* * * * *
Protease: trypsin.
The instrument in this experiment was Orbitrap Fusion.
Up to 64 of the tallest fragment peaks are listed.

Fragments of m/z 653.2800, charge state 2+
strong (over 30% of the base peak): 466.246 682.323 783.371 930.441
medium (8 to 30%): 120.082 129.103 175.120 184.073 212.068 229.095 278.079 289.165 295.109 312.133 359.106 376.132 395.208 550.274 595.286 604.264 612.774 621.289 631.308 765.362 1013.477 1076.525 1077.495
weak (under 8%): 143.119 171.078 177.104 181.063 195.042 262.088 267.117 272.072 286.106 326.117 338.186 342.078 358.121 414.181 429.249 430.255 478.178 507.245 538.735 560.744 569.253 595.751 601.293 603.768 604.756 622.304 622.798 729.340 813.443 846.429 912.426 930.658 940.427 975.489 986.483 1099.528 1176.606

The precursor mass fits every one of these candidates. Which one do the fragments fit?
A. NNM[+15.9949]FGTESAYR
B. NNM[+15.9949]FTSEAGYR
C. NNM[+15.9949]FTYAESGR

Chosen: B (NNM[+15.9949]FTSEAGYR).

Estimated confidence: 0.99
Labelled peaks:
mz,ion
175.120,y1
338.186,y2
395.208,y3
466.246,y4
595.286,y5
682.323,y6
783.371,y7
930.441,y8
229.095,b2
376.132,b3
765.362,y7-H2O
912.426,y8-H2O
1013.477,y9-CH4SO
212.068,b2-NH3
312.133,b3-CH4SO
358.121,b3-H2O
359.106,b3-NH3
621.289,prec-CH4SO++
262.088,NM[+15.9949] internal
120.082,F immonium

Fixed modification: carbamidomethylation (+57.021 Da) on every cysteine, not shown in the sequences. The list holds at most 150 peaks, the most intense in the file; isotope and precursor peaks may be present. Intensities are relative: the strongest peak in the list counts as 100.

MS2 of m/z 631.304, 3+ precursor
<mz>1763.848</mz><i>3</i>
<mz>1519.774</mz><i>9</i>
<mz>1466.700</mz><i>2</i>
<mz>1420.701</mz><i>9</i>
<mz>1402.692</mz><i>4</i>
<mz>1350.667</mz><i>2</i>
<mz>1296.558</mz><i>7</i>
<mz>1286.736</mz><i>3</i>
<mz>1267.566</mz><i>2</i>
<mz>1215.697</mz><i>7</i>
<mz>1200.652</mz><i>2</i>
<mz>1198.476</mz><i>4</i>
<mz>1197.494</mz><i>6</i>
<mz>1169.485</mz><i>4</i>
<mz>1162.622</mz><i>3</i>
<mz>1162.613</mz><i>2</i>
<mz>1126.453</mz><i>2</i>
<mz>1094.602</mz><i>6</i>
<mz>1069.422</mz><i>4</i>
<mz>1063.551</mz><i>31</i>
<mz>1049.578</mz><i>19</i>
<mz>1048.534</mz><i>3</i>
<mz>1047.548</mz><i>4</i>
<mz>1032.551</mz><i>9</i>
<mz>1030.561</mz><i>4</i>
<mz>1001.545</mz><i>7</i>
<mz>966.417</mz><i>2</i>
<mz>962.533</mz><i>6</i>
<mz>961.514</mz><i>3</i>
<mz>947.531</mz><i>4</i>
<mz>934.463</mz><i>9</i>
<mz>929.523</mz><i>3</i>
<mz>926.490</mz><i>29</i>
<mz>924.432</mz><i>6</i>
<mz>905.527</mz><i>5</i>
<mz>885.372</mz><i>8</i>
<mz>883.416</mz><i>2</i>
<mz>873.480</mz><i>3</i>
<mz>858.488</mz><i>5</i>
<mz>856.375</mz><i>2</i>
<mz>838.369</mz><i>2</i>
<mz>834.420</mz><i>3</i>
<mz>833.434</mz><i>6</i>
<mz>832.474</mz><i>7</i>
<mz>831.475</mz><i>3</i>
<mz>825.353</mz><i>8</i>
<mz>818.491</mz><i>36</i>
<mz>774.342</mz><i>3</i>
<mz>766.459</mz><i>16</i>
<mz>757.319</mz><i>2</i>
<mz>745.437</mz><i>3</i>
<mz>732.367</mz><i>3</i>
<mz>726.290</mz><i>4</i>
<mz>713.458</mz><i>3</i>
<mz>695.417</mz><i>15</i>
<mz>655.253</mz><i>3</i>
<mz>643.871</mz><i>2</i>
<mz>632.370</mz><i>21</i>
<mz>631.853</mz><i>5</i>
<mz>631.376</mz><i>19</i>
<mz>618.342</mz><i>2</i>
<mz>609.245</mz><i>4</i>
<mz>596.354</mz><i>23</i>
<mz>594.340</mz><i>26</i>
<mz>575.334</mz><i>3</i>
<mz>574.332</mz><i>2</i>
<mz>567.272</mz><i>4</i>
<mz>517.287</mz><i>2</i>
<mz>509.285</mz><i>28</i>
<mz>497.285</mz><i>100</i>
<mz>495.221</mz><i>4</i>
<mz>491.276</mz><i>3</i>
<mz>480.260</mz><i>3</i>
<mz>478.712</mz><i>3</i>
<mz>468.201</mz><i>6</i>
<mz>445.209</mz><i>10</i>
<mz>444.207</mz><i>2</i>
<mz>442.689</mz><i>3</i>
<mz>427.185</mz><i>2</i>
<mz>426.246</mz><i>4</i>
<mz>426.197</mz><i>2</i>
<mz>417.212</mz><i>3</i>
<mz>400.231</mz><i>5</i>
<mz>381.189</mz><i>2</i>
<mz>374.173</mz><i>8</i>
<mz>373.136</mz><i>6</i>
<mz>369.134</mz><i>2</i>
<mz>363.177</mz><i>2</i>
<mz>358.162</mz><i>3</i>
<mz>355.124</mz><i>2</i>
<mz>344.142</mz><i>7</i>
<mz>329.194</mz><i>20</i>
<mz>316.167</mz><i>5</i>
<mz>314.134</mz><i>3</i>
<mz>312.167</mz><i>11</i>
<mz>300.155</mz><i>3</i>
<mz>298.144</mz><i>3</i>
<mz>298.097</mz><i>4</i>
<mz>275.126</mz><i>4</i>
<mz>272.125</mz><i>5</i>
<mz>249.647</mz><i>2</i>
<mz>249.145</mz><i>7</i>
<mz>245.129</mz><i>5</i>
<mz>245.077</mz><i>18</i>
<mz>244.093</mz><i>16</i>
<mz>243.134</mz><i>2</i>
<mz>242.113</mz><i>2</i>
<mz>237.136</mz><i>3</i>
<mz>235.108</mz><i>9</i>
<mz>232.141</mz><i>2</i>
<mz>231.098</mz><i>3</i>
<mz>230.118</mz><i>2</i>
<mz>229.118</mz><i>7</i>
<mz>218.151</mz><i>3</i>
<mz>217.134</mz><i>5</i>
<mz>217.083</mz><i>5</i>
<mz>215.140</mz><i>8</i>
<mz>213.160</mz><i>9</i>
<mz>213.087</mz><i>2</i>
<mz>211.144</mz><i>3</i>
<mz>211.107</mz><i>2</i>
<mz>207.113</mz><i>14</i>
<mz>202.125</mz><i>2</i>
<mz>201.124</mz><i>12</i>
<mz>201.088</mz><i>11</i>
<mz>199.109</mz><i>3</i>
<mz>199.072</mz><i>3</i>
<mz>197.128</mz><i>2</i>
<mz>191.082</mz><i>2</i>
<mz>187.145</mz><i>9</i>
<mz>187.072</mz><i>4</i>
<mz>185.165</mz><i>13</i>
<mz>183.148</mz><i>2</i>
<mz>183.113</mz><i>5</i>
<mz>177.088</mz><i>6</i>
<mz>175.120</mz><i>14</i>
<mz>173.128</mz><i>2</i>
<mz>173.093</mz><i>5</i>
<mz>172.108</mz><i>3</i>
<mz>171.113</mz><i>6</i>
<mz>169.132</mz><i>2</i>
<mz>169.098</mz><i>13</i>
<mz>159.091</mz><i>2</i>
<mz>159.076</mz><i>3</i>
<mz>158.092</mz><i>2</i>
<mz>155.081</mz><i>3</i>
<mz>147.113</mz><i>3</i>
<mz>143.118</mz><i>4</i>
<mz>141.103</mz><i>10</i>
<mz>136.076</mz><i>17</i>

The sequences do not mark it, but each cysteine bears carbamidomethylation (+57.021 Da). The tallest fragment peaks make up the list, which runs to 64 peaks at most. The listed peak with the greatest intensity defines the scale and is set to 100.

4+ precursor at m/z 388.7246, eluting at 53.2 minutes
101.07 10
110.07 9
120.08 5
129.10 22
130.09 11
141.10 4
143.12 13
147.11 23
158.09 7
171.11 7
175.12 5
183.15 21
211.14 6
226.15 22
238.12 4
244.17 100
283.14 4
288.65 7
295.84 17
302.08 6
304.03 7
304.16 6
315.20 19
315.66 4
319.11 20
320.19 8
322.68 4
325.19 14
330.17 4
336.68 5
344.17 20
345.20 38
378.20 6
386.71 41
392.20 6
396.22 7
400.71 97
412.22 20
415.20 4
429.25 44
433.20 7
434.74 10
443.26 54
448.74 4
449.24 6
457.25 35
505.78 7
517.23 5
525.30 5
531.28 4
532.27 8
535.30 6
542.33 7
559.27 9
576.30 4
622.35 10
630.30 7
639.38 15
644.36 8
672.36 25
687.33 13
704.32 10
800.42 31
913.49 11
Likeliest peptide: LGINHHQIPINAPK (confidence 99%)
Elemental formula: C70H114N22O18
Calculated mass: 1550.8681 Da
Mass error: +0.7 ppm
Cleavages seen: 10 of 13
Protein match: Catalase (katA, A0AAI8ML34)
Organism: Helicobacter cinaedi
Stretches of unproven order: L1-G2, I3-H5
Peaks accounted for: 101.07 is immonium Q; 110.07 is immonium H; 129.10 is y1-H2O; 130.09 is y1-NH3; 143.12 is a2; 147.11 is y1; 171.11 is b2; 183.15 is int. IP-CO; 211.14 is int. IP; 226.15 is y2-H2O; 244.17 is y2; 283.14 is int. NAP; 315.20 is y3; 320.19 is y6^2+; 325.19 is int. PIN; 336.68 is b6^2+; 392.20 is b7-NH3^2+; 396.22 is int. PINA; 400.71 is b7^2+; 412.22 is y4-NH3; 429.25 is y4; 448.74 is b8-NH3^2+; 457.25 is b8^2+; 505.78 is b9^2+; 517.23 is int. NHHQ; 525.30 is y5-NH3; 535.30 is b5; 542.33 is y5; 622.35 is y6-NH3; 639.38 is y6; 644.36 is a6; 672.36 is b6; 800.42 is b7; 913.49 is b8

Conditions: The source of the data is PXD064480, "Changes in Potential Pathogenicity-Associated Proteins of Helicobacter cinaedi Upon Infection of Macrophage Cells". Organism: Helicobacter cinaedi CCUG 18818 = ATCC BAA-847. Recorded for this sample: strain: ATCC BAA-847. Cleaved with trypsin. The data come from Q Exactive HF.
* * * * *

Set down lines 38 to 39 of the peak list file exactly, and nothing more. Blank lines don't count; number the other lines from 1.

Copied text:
<mz>1763.848</mz><i>3</i>
<mz>1519.774</mz><i>9</i>